In evaluating this book, one should first take note of its careful scholarship. The survey of authors on the Trinity is impressive, and the endnotes provide valuable additional information. There is an index and a useful glossary of technical terms as well. Yet as the concluding chapter confirms, Hunt does not present a single consistent understanding of the doctrine of the Trinity and the God-world relationship. Instead, she offers a survey of the views of others, together with personal comments on the value of these positions. In her earlier books, Hunt justified this somewhat eclectic approach in line with Bernard Lonergan’s appeal to the stages of meaning in his book Method in Theology (Herder & Herder, 1972).

In effect, the author’s goal is personal appropriation of the differing insights of others on a given issue, not their objective reconciliation in an overarching system. This methodology certainly works well in the humanities, where hermeneutics, the interpretation of texts, is the operative methodology. But is it equally viable in a religion-science context, where a single unified system of causal explanation is standard procedure?

I likewise found it curious that Hunt makes only passing (and always negative) reference to process theology in this book, even though there is a considerable body of secondary literature on the use of Alfred North Whitehead’s process-relational metaphysics as a governing conceptuality for the God-world relationship (including various attempts at a Trinitarian conception of God from a process perspective). Whitehead’s philosophy is generally recognized as the most consistent effort to date to present a postmodern metaphysics based on principles of relationality and interconnectedness (such as the social model of the Trinity endorses). Hence, it could possibly provide the uniform system of explanation for the doctrine of the Trinity that is lacking in Hunt’s otherwise carefully researched treatise.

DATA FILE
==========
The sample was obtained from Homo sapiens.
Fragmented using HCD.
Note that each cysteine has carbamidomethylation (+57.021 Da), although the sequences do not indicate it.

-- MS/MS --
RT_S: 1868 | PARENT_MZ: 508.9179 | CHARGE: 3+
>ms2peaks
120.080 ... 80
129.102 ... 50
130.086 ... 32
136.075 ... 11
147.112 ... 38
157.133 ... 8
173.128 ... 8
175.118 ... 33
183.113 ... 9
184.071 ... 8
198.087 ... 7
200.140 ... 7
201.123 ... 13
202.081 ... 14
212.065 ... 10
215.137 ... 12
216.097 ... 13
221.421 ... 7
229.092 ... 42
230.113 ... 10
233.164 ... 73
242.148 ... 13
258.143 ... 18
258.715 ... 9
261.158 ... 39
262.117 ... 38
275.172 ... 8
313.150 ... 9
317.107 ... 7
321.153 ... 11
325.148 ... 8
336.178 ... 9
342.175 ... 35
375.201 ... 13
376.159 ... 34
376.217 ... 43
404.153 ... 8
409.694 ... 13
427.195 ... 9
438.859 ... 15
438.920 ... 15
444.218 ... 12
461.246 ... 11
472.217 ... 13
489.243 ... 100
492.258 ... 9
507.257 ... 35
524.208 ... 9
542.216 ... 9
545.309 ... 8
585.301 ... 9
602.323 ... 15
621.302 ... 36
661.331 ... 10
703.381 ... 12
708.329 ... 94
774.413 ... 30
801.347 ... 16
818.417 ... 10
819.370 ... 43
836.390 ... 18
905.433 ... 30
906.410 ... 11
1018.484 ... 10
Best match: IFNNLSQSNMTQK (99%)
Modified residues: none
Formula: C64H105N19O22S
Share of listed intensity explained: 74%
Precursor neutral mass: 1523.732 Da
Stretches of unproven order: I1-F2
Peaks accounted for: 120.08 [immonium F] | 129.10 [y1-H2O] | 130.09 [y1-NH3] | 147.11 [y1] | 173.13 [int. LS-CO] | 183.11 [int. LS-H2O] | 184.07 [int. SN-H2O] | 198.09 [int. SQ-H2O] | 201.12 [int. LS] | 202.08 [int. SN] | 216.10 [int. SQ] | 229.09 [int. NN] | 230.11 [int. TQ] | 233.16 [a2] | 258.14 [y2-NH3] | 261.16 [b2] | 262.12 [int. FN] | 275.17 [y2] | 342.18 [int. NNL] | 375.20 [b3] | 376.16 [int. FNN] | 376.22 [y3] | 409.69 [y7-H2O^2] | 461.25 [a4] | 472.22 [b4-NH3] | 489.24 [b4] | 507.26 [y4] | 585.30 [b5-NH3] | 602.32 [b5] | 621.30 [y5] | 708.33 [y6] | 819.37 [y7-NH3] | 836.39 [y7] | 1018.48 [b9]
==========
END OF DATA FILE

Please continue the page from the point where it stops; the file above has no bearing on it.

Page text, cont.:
Joseph A. Bracken, S.J., is a professor of theology at Xavier University, Cincinnati, Ohio.

Comments

John Wade | 11/14/2005 - 11:59pm
I do not have a comment on the book review but a question. In the review, one of the chapters listes a writer as Joseph Cardinal Ratzinger. Is there protocol to how to reference the pontiff? I am aware that much was written when he was Cardinal Ratzinger, but when he is elected Pope, do all references to him become Pope Benedict XVI or only to the period of time which he serves as pope?

John Wade | 11/14/2005 - 11:59pm
I do not have a comment on the book review but a question. In the review, one of the chapters listes a writer as Joseph Cardinal Ratzinger. Is there protocol to how to reference the pontiff? I am aware that much was written when he was Cardinal Ratzinger, but when he is elected Pope, do all references to him become Pope Benedict XVI or only to the period of time which he serves as pope?